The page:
band down the tip of the point (as in Figure 23S). Put a tiny drop of
fingernail polish or white glue on the bent-down part of the point
and press it gently to the right side of Ihe Insect (Figure 23C).
Generally, you should point any Insect you fiel would be damaged
by trying to pin it.

Preserving Immature or Soft-Bodied Insects
Soft-bodied insects such as aphids5 caterpillars, silverfish Fnd
some immature insects should not be pinned at all but can be
preserved In small vials of alcohol- These srrmall bottles or vials may
be purchased from biological supply houses or, sometimes, from
local drugstores: Ucv and fleas, as well as.very fragile insects such as
Craneflies and mosquitoes, are best preserved in alcohol. Profes-
sional entomologists use 70% In 80% ethyl (grain) alcohol.
However, rubbing alcohol, available from any drugstore, will do
nicely. Use a 70% concentration. The same Information that Is writ-
ten on the two labels which go on a pin Is then written on smnal
pieces of paper with a pencil or waterproof ink such as India Ink (not
ball poirant These labels are placed findde the bottle or vial with the
specirefns.
Nymphal insects can be placed dkectiv Into 70% alcohol for
storage, but insect larvae may shrivel up or lose their color in alcohol
unless they are "ftred" first. There are special ftfatie solutions you
can order from biological supply houses, but you Can easily fix insect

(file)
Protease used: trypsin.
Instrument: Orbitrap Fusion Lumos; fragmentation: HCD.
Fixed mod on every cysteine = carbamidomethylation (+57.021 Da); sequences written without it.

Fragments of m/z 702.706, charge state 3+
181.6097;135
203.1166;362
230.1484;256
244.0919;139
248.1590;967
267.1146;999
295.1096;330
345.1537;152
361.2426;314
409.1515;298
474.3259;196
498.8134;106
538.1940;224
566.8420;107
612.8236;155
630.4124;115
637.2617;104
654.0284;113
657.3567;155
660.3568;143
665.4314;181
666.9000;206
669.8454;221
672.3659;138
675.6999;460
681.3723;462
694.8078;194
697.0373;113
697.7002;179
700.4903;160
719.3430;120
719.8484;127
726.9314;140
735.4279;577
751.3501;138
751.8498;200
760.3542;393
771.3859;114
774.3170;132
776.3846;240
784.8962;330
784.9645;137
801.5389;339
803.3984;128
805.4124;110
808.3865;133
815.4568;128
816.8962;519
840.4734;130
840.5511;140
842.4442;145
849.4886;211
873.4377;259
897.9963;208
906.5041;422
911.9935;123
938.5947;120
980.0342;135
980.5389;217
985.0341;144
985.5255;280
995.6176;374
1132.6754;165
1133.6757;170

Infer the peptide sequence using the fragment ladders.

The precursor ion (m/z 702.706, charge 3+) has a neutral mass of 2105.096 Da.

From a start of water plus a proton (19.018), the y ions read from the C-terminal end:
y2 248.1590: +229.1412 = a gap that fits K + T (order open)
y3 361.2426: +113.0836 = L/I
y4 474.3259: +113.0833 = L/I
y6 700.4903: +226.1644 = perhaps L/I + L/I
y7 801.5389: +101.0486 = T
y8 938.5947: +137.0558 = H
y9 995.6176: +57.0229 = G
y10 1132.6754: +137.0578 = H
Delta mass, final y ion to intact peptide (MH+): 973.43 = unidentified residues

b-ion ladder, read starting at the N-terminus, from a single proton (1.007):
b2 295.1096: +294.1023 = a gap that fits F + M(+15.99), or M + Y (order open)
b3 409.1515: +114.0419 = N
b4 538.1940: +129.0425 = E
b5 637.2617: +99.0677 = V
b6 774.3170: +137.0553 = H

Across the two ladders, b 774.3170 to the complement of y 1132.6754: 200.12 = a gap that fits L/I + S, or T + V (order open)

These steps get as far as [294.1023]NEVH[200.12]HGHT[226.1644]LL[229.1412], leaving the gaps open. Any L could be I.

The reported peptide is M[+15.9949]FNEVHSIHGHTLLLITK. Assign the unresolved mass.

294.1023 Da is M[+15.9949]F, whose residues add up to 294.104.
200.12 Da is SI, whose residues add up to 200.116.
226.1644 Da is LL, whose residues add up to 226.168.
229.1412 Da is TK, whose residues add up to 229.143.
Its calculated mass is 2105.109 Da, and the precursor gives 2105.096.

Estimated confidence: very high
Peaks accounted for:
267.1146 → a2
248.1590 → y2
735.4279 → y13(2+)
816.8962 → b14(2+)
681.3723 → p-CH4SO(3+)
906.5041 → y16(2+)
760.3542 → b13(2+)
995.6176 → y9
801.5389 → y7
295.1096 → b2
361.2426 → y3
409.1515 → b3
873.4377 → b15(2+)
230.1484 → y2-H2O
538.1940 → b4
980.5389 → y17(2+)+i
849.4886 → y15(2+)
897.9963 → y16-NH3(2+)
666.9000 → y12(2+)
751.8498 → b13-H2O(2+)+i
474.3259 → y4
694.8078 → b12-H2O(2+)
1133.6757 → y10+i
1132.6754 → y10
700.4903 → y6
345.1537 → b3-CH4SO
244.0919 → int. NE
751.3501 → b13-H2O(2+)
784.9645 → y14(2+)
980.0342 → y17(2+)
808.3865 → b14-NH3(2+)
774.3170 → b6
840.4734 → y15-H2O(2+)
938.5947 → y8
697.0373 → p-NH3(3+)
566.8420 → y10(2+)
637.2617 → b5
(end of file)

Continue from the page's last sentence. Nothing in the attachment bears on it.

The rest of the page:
larvae wIth hot water Ireatment. To fix Insect larvae.with hot water,
bring a cup of water to boll in a sauce pan- Remove the pan from the
heat and wait a h lf minute. Then pour the hot water onto the larvae
you hayV waiting in a coffee can. The larvae will be killd instantly,
but thfy should be left in the hot water for several minu is until they







are slightly corkwd. If the water Is too hot when you pomu it on the
larvae, they nmay hurst open like an overdone wiener. If the water Is
fnoi hot enough, il tmay not kill the larvae Instantly and they will also
be unrdefied.l,

Labeling Specimens
Printed labIls are furnished In the back of this manual. The
necessary Information should be filled in with Ink using a fine-
poinied pen. Two labels, a locality label (Figure 24A) and an iden-
tlfication label (Figure 24B). should accompany each insect
specimen. The locality label should contain the following informa-
ion- location (island and estate), date of collection and name of col-
lcioar. it may also contain the host or specific habitat from which the
spe rcmkn was collected. This label goes on the pin immediately
twneath the specimen (Figure 24C). The middle hole in the pinning
block is used to set the locality label height in the pin (Figure 23A}.
Th Idnrtifiication label should contain the following informa-
tion: family. common name (professional entomologists use scien-
!i[ic name), name of person who Identified the specimen (this may
h1e d(rftifrLt from the collector),and the year In which it was iden-
iffied The- identificalLon label goes on the pin beneath the locality